The Government of the Northwest Territories understands the vital role our small and medium-sized businesses play in keeping our economy vibrant and strong. That is why we have increased our investment in the Support for Entrepreneurs and Economic Development Policy to $3.5 million for 2010-2011. That is why we have developed programs like the Tourism Product Diversification and Marketing Program, which has seen this government distribute more the $4 million in assistance to tourism businesses since 2007.

Mr. Speaker, one of the five goals of the 16th Legislative Assembly is to have a diversified economy that provides all communities and regions with opportunities and choices. It is an important goal and it is one this government remains focused on. Through our continued commitment to develop programs and services that help our small and medium-sized businesses succeed, and through the skill, intelligence and hard work of our entrepreneurs, we can realize that goal. Thank you, Mr. Speaker.

Minister’s Statement 50-16(5): Recognition Of Small Business Week
Ministers’ Statements

The Speaker Paul Delorey

Thank you, Mr. McLeod. The honourable Minister of Education, Culture and Employment, Mr. Lafferty.

Minister’s Statement 51-16(5): Aboriginal Student Achievement
Ministers’ Statements

Jackson Lafferty Monfwi

Mahsi, Mr. Speaker. The Department of Education, Culture and Employment is pleased to share news about the Aboriginal Student Achievement Initiative that focuses on increasing accomplishments of aboriginal students across the Northwest Territories.

The success of all students is important for the Northwest Territories. However, aboriginal students have been lagging behind non-aboriginal students. While we are making progress on this challenge, we nonetheless want to enhance the improvement.

Mr. Speaker, the initiative’s long-term goal is to develop and implement a territorial plan to help eliminate the achievement gap between aboriginal and non-aboriginal students. We need a plan to ensure all children have the opportunity to develop the skills, knowledge and ability needed for the future. I believe this plan will help us achieve a well-educated population able to meet the needs of our future economic well-being.

The Aboriginal Student Achievement Initiative Working Group was established in April 2009. Partners include Aurora College, district education councils, aboriginal governments, the NWT Literacy Council, the NWT Teachers’ Association, the Native Women’s Association, and the departments of Justice and Health and Social Services. The working group helped direct the initiative’s focus and developed the following priorities:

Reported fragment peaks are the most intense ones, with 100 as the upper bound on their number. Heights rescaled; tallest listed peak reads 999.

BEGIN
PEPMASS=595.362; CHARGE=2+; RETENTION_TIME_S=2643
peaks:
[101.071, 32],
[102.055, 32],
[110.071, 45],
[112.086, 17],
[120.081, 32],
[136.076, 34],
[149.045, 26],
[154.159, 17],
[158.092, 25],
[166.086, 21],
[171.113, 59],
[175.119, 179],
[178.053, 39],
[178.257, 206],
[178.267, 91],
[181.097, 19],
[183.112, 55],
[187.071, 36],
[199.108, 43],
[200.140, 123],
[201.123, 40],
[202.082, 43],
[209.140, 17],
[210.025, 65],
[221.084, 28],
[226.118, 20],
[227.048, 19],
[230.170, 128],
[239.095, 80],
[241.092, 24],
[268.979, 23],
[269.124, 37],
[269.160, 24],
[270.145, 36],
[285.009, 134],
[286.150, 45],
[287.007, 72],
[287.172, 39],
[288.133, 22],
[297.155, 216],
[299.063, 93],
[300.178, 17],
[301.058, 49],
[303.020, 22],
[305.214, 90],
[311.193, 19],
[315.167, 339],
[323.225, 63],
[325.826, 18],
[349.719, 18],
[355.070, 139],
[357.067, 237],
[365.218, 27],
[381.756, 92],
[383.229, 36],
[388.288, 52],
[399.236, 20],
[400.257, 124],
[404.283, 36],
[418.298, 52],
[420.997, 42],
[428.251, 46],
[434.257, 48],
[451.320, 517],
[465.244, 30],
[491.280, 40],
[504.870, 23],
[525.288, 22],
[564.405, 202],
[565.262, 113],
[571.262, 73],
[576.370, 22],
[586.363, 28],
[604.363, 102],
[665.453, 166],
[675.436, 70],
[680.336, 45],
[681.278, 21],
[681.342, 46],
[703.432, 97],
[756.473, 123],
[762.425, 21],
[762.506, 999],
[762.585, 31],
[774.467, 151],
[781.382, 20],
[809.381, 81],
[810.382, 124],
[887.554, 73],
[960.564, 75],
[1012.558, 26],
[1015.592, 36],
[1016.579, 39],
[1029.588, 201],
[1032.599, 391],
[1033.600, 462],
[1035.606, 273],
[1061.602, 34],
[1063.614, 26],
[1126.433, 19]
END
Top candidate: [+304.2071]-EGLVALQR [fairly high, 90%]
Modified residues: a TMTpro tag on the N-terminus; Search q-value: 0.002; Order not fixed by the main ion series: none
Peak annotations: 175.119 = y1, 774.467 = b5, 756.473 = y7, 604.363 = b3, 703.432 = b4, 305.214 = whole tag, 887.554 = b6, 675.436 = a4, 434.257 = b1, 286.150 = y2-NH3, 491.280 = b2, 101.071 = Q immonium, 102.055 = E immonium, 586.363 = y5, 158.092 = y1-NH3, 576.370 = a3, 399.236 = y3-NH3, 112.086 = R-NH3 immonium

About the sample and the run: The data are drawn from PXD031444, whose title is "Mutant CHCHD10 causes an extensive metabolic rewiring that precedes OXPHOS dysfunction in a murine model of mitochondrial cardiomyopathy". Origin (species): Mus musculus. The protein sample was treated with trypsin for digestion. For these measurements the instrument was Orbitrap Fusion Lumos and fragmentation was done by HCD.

early childhood and child care;

student and family support;

literacy;

and

aboriginal language curriculum and resource development.

Mr. Speaker, with the assistance from the divisional education councils, I am holding a Minister’s forum in each region this school year. We are using the working group’s priorities as the basis to facilitate discussion and partnerships with and between local and regional aboriginal and education leaders.

The first regional meeting took place in the Sahtu region from September 28th to the 30th . It went very

well and had a great turnout. Many community and regional leaders attended all three days of discussions, including my colleague MLA Mr. Norman Yakeleya. The level of engagement from the participants was outstanding, with support for building community connections as a common theme.

Community forums held on the third day of meetings gave special attention to looking at what can be done at the local level. Aboriginal leaders and educators from the same communities identified education issues and developed plans of action. Attendees made a commitment to start moving on plans and working toward short-term goals.

We intend to keep Members informed of our progress as we work towards healthier, successful aboriginal students and informed, involved parents and community partners.

We also want to commend the Aboriginal Student Achievement Initiative Working Group for developing the important priorities to improve student success.

Mr. Speaker, I look forward to participating in more discussion on aboriginal student success over the next several months at the regional Minister’s forums. We have already made progress and I’m eager to see our students improve even more in the future. Mahsi, Mr. Speaker.

Minister’s Statement 51-16(5): Aboriginal Student Achievement
Ministers’ Statements

The Speaker Paul Delorey

Thank you, Mr. Lafferty. The honourable Minister of Health and Social Services, Ms. Lee.

Minister’s Statement 52-16(5): Family Violence
Ministers’ Statements

Range Lake

Sandy Lee Minister of Health and Social Services

Thank you, Mr. Speaker. Family violence is the deliberate use of force to control another person. Abusers do not just lose their tempers or simply have problems with anger management, they choose to hurt and control their victims.

Family violence is a community issue; it takes a community response. I would like to highlight two initiatives that the Department of Health and Social Services has spearheaded with the Coalition Against Family Violence as a part of the NWT Family Violence Action Plan Phase II.

Mr. Speaker, the first is the recent release of Supporting Northern Women. This curriculum is a sustainable in-house training resource for front-line shelter workers. It is also useful to any professional working with clients who have experienced family violence. Developing this curriculum took a collaborative effort between non-government organizations and government to build capacity for shelter workers across the NWT. Our shelters provide emergency housing, safety planning and help with the applications for emergency protection orders. Because of them, women and children have a safe place to live while they think about what their next best step is.